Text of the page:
Clearly, the days when the media used to hold sway in the reportage of national affairs are numbered as handphone users can now take part in the dissemination of news by simply phoning their relatives and friends on what they have been told.
This becomes more real than apparent when we recall how the naked ear-squats scandal broke. None of the print or broadcast media was aware of it - or if individual practitioners were aware, they never saw fit to use it - as the scandal involving the police force made its rounds among handphone users and denizens of the cyber space.
Do note that the relaying of such messages on the cellular phone were virtually on a hear-say basis, with most of the senders of the messages merely passing on the clip of the naked ear squats.
The rumour mill thus had its credibility more than enhanced when the Malaysian media confirmed the earlier “rumours” about the naked ear-squats by going to the country with the story which incensed many a law-abiding citizen.
Herein lies danger for the country. Rumour mills have been for far too long a period the source of what later becomes news for this country. What is dangerous is that almost always the source of these rumours cannot be traced.
Rumour mills have thus been given the credibility that the mass media appear to have lost somewhere along the way. An additional danger is that some of these rumours affect the political and economic system of this country.
This is a phenomenon that must be checked, arrested and redressed. One of the best ways of doing this is to allow the media to operate freely and for media practitioners to ensure that they do not abuse such a right in their daily operations.
A free media will also be able to operate as a check against corruption, that cancerous scourge that continues to haunt Malaysia as a nation. Corruption manifests itself in many forms, including the abuse of power by decision-makers at local council, state and national levels.
Corruption has had the unhealthy effect of distorting the economic system that we Malaysians used to operate so superbly in the first three decades of Merdeka.
A free media can also ensure that all three independent branches of government under the Separation of Powers principle - the Legislative, the Executive and the Judiciary - are not tempted to make decisions that go against the national interest.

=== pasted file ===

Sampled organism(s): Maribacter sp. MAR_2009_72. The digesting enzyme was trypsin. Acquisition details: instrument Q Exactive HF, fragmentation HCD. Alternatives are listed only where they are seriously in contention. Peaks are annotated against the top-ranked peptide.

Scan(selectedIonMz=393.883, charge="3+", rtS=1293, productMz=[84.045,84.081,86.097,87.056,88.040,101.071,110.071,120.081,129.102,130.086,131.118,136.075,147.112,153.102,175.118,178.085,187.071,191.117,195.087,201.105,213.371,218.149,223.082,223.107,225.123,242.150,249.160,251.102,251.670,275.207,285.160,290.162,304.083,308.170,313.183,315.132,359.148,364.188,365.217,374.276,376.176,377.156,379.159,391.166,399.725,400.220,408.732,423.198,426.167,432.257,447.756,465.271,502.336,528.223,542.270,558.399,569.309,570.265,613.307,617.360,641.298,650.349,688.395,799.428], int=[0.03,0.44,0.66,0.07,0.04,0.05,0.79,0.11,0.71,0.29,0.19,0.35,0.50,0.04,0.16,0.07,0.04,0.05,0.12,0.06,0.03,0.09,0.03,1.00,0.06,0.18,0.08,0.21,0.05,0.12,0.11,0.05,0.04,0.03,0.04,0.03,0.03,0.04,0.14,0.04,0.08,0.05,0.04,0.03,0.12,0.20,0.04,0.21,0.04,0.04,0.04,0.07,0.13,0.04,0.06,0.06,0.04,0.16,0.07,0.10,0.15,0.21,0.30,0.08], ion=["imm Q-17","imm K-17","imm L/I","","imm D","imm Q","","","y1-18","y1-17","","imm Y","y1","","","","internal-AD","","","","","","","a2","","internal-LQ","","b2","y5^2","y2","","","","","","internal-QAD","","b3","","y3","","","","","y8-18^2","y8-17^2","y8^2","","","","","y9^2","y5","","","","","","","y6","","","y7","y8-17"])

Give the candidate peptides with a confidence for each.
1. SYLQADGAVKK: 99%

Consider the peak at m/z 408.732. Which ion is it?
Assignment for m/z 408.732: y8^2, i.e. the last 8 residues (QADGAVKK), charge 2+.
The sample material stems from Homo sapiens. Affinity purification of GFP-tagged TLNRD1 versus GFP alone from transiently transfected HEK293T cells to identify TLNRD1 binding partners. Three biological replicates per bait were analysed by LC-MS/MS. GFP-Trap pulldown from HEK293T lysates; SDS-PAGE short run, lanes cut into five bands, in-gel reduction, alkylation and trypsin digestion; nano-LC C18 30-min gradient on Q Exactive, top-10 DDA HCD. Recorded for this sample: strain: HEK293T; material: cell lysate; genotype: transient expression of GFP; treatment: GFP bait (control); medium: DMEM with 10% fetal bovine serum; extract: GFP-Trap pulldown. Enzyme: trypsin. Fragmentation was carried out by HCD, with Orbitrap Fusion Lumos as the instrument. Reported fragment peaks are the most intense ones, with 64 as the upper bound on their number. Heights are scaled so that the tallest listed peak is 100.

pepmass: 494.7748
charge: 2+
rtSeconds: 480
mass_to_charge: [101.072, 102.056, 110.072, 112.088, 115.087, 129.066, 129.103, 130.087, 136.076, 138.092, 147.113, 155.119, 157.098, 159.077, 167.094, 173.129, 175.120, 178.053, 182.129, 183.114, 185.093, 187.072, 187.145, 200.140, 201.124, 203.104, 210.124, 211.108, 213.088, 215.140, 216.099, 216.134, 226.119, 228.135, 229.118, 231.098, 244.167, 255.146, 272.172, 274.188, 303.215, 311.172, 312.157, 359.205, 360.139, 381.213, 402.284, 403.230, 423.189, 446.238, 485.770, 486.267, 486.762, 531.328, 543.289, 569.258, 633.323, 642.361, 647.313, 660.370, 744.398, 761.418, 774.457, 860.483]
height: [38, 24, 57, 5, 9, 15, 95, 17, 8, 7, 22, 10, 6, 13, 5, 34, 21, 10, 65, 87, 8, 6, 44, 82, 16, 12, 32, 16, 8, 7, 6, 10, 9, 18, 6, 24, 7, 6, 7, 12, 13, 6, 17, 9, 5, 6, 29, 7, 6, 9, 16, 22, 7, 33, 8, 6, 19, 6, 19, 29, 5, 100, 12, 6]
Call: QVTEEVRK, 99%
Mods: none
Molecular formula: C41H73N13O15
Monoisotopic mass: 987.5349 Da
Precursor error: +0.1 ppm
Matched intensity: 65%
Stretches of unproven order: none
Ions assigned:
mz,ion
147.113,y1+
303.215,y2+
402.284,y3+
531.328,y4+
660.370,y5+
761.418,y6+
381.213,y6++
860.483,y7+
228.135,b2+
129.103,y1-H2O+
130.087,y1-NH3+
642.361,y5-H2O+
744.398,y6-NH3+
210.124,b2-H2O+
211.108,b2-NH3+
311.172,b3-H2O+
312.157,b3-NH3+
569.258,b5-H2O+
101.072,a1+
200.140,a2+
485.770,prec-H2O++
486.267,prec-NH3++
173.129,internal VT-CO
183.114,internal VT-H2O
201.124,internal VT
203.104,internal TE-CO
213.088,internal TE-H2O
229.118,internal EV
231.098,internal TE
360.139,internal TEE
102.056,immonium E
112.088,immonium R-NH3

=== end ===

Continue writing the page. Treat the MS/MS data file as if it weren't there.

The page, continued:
This will lead to a culture of certainty that is implicit in our continuing ability to draw foreign direct investments into our country to fuel its rapid economic development. This argument assumes force when it is now known that both China and India are also competing and competing very strongly with Malaysia and the other Asean nations for the investment dollar.
PART III - Pattern of mass media ownership a worry
However, something must seriously be done about the pattern of mass media ownership in this country if we are to ensure a healthy socio-political environment. Right now, the ownership of the mass media in Malaysia is tilted towards the powers-that-be and/or parties with close links to the establishment.
This does not augur well for the democratisation that must precede if not attend the inevitable process of globalisation and its challenges that we Malaysians must be prepared to confront. Issues such as productivity and adding value to our natural resources where we must enjoy a comparative advantage must be addressed.
A free media will mean that voters in Malaysia will be empowered with the right information to make an informed decision when they exercise their democratic right at the ballot box. Such an informed decision can lead to a better society where individuals contribute positively toward our forward march as a nation.
The alternative is unhealthy: the continued operation of the rumour mills based on the handphones and the cyberspace generating hear-say speculations. Malaysians deserve better.
I leave you with this thought: Operation Lalang in 1987 preceded the Judicial Crisis in 1988. Operation Lalang saw the arrests of many opposition figures and luminaries associated with the non-government organizations. Another significant victim was media freedom when, among others, The Star, The Watan and The Sin Chew Jit Poh, a Chinese daily, saw their operations suspended indefinitely.
The journalists affected by the government’s decision in those days were never paid to survive the indefinite suspension. Worse was they never knew when they would be allowed to resume operation. This suspense in their suspension caused many to age before their time. I know. I was one of them, with a wife and two growing children to feed.
After the politics of fear was thus invoked to “tame” the media, the next target was the judiciary. It is not a wonder that when the judiciary was gelded, the process only met opposition mounted mainly by concerned postulated by professional bodies in the international media since the local one has been cowed into submissiveness.
Let me end by putting it to you that this is not the kind of country that our founding fathers envisaged. In their wisdom, they must have envisaged, even then, that the role of the media is to act as a safety valve to release any pent-up emotions on any issue or combination of issues facing our country.
Theirs was a quiet confidence that they would be able to salvage any situation and control any damage in the local media. And, in deed, they managed well.
NOTE: This three-part article is written exclusively for and celebrates the second year of operation of the Malaysian Bar website, one of the few that has been properly maintained to ensure that Malaysians, especially lawyers, can get access to information.